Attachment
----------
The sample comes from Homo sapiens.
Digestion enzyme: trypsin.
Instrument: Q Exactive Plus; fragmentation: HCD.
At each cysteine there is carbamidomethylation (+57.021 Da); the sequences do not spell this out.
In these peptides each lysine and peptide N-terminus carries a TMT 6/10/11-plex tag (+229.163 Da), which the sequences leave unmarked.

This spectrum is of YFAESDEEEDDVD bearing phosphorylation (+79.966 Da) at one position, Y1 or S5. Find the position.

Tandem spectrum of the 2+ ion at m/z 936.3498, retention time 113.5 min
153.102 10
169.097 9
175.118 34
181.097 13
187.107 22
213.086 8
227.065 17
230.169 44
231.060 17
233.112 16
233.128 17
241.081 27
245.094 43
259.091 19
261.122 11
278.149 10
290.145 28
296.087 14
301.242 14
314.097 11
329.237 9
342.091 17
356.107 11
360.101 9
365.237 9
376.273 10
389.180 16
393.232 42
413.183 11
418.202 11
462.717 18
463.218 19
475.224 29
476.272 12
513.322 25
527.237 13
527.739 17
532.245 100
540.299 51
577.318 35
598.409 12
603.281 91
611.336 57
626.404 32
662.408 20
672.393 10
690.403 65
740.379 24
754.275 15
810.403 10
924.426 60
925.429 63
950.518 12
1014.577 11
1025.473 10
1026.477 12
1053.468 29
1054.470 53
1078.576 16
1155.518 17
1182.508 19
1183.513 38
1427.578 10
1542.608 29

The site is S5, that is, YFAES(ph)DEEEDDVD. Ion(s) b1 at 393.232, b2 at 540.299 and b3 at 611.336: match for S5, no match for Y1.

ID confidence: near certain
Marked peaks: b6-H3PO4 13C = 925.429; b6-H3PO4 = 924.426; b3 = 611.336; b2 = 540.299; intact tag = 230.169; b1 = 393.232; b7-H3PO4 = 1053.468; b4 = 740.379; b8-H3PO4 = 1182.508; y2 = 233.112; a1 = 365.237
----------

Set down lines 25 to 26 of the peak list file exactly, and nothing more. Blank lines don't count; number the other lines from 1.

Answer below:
296.087 14
301.242 14